You've asked a lot here, but here goes. The rule about not being allowed to have an attorney represent you in small claims means that the attorney can not speak for you in court. He or she can come with you and sit at your side and advise you up until you get up in front of the judge. What he cannot do is speak for you to the judge.
As to the other side choosing the commissioner, its not clear to me what the purpose is in your case, other than perhaps causing a delay. In wrongful detainer cases, I was once advised NOT to agree to a commissioner, but instead to demand a judge. I'm not sure if there is somehow a benefit to a defendant having a commissioner in a case like yours. Hopefully, its not a question of defendant's attorney knowing the commissioner well or NOT liking the judge that would have heard your case.
You should be allowed to use the film footage in small claims court. I suggest you check with the court in advance and see if they are set up to assist you in showing it. If not, you should be able to simply present it on your laptop, but check with the court about this too . . . in advance. In small claims court, the only individuals that need to see what you present are the judge, the opposing party, and you. So my guess is the judge will allow you to bring your laptop up to the front of the courtroom where the three of you can view it together.
Best of luck.
Simple answer is YES, the footage is evidence and would in all probability be admitted.
You will need to write and confirm that they do not destroy, lose, or overwrite the footage, and have a subpoena issued to have them bring the footage to court. Bring your laptop and BE READY to PLAY. Tell the court what you have and that it is unedited. Have the friend there and have the friend preview the tape so the friend can narrate what she saw: standing and watching, backing out, while in process of backing out ... it was THEN that the other backup lights came on, saw your mother stop, saw the other back out and STOP, and saw the other ... suddenly...... lurch/crash ...... that is what I READ from your note.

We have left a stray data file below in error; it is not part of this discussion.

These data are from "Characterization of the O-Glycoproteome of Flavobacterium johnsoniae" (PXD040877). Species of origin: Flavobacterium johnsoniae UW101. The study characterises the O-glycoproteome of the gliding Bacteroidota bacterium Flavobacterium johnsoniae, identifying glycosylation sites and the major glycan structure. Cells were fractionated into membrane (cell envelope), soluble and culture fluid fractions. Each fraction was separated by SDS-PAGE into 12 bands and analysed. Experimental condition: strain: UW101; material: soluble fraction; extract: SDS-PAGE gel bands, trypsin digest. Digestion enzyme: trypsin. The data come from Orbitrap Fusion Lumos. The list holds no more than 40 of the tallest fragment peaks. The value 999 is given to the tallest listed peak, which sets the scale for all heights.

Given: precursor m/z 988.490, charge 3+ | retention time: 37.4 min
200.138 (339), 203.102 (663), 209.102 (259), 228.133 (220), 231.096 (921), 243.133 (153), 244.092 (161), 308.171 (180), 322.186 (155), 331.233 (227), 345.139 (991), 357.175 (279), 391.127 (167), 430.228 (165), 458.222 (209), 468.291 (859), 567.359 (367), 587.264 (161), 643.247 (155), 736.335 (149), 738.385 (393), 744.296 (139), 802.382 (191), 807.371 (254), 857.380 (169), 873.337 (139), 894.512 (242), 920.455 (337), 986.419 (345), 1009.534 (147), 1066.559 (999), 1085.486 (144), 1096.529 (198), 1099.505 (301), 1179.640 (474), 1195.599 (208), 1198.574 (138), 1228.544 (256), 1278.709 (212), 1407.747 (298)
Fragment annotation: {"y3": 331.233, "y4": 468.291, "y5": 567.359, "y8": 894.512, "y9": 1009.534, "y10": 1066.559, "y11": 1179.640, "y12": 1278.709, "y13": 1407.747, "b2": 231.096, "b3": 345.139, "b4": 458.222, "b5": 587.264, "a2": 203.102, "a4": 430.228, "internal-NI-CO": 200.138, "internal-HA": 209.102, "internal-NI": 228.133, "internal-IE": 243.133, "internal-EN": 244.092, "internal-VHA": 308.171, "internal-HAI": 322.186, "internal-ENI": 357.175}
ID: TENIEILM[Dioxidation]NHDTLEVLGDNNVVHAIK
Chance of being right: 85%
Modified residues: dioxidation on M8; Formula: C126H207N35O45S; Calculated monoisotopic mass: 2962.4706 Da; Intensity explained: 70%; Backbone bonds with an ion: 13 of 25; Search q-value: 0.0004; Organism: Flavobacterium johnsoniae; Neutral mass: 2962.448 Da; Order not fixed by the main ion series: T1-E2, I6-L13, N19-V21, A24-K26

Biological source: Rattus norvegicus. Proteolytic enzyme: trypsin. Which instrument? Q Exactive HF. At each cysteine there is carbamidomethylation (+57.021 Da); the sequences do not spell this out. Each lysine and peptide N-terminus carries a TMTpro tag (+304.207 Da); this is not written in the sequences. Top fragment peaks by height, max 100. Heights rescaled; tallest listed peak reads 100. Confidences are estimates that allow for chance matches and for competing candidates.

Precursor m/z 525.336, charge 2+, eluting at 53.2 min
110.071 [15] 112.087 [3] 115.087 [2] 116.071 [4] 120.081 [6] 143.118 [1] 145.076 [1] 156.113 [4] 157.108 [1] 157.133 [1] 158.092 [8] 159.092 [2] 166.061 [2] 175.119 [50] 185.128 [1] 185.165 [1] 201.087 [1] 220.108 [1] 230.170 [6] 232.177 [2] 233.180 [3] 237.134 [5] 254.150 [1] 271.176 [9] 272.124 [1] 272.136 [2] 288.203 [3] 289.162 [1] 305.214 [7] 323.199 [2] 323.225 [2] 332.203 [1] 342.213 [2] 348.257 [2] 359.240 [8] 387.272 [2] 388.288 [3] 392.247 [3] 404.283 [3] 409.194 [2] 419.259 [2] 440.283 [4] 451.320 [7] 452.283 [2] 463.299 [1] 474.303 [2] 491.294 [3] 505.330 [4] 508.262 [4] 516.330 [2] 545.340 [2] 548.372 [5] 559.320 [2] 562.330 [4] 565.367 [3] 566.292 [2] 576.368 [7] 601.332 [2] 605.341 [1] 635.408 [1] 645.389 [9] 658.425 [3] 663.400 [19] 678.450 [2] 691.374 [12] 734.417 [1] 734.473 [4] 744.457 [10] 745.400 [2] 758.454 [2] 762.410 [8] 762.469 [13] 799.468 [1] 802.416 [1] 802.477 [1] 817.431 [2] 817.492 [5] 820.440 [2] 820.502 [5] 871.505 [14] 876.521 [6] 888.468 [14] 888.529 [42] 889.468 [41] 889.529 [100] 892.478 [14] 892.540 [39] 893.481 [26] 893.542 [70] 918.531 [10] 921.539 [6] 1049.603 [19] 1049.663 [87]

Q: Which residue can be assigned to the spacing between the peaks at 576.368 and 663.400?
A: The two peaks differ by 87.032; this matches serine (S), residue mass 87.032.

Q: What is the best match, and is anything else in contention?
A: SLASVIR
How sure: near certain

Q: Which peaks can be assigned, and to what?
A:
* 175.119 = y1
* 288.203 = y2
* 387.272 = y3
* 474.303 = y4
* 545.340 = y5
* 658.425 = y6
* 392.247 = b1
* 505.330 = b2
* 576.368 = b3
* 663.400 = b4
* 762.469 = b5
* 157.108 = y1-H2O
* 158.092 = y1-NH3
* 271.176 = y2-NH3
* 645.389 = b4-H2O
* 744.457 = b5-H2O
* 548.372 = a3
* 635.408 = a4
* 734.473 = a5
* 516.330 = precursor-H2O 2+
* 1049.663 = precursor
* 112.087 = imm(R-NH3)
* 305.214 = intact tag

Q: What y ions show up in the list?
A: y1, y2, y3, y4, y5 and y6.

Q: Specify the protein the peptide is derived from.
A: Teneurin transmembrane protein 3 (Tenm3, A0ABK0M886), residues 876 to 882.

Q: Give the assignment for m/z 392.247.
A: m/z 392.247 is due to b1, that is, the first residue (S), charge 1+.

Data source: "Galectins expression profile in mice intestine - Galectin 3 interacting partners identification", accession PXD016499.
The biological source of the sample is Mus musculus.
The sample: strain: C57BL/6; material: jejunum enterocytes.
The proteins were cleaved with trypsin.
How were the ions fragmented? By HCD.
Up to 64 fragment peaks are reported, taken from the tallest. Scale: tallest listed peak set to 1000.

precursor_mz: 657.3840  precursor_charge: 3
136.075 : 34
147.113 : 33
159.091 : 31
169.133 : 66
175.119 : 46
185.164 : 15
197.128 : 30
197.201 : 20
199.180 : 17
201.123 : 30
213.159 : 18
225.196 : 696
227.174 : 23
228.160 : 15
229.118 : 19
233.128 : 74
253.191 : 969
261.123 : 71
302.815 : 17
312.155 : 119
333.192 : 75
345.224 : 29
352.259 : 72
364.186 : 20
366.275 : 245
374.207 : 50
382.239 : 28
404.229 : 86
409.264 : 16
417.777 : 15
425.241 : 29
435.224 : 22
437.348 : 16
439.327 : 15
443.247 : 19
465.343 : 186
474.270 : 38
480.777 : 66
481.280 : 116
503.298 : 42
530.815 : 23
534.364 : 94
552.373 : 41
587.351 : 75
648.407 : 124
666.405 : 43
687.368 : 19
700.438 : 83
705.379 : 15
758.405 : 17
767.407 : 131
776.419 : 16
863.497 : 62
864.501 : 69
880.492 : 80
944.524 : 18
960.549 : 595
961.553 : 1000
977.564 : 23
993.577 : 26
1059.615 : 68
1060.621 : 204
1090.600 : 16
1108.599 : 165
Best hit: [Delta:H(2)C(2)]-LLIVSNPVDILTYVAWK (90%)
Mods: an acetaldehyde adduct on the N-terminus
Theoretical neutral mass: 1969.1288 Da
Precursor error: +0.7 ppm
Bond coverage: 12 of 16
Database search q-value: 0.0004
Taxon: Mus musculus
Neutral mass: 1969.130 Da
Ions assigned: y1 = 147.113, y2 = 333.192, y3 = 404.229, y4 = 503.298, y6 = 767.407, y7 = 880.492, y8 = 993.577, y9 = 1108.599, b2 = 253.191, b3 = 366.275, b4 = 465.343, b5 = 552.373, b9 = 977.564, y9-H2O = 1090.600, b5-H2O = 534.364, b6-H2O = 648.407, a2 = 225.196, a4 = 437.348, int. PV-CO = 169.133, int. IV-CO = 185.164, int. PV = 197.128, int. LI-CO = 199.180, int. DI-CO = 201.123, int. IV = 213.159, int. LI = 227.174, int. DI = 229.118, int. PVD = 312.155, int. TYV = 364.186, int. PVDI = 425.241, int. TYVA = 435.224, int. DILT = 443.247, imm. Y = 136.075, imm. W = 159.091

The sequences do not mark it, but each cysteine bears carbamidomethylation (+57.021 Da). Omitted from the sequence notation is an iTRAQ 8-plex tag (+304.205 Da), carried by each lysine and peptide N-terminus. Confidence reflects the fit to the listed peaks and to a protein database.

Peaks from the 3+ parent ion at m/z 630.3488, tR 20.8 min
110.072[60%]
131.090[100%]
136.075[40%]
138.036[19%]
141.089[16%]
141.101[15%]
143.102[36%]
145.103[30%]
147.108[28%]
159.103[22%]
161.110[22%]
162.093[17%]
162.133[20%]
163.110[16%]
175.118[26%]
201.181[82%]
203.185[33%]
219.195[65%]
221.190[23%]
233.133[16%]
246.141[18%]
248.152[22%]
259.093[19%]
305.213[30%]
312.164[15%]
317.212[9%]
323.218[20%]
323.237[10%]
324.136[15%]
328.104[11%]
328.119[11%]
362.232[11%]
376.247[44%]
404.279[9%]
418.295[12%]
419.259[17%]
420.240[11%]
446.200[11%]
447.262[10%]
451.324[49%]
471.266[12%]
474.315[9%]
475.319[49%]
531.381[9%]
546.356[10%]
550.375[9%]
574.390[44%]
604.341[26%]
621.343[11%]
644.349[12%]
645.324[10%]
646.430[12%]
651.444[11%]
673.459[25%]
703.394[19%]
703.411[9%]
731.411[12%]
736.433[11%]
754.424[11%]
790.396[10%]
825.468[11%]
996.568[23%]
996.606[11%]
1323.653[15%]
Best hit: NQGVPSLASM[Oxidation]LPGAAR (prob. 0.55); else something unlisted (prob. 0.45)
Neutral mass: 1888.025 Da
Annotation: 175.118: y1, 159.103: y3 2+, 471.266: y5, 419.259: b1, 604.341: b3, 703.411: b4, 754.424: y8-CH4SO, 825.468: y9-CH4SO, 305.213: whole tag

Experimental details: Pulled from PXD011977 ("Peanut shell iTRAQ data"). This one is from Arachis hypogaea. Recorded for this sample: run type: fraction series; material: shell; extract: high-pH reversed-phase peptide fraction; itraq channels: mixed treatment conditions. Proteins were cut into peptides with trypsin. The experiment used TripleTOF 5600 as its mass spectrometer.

NOTE: This answer is made available by the lawyer for educational purposes only. By using or participating in this site you understand that there is no attorney client privilege between you and the attorney responding. This site should not be used as a substitute for competent legal advice from a licensed professional attorney that practices in the subject practice discipline and with whom you have an attorney client relationship along with all the privileges that relationship provides. The law changes frequently and varies from jurisdiction to jurisdiction. The information and materials provided are general in nature, and may not apply to a specific factual or legal circumstance described in the question.
Yes you can. Check with the court to see if there are any procedures for having it admitted. Generally the rules of evidence, procedure in small claims are pretty lax so you shouldn't have any problem.